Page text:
The 3D representation is based on design drawings of ABB and third-party components.
The data model uses engineering data relating to sensors, measurement and control equipment, and other devices all the way up to the gateway and the cloud. The data model is designed to fulfill different tasks: control, processing, diagnostics and condition monitoring, and analytics. The production data used consists of details on produced gas characteristics (flow, pressure, etc.) Operational data input covers availability, performance, quality, overall equipment efficiency (OEE), etc. The service data used is obtained from various sources – ServicePort, Java Apps, Emax, the AC500 CMS, the ABB low-voltage distributor, etc. →5,6.
The digital visualization is presented as plots, characteristics and time-series data generated by the simulations. The operation state display comes from the real-time data stream (from the operation station) and has a similar form. The health status is displayed as alarms and notifications (on the local app, gateway or cloud).
The synchronization of digital simulation data with the real measurements is based on real-time evaluation in terms of control, process, diagnostics and monitoring.
Analytics focus on algorithm verification based on models, simulations and measurements. The analytics generate a suite of KPIs: operational KPIs are based on the process, electrical, mechanical and control data; asset health KPIs use detailed service/diagnostic KPIs – process, electrical, mechanical and control – implemented in the new ServicePort Rotating Equipment Analyzer channel.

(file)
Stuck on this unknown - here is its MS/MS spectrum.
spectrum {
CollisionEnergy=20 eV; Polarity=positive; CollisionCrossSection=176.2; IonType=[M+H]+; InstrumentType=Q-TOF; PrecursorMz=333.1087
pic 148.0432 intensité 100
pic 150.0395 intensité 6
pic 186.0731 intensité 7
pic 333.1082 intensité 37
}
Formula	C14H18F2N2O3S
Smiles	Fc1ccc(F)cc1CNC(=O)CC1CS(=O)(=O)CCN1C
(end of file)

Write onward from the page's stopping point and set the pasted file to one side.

All the points above can be included in a cloud platform connected to ORKAN – eg, Electrical Distribution Control System, which is a cloud computing platform designed to monitor, optimize and control electrical systems. Part of the ABB Ability™ offering, Electrical Distribution Control System is built on a state-of-the-art cloud architecture for data collection, processing and storage. This cloud architecture has been developed together with Microsoft in order to enhance performance and guarantee the highest reliability and security.
The digital avatar opens up new fields
Digital twins are limited in that they are “merely” a digital representation of an object and its real-time performance. In contrast, the digital avatar, as described using the ORKAN stand example, is a bigger concept. Digital avatars should be able to interact as digital twins do, but also in enhanced ways and with a much wider set of digital partners and circumstances. In principle, the idea is to make as much information and as many entities as possible available to the digital avatar’s analytic algorithms.
The ORKAN stand has been used to illustrate the digital powertrain of an oil and gas compressor. However, this unique testing environment utilizes so many ABB products and technologies that it can be treated as a general ABB digitalization testing facility.
The digital avatar concept opens up many fields for additional actionable insights, analyses and informed decision making and shows the way forward so that modern industry can achieve the ever more demanding goals that are set before it.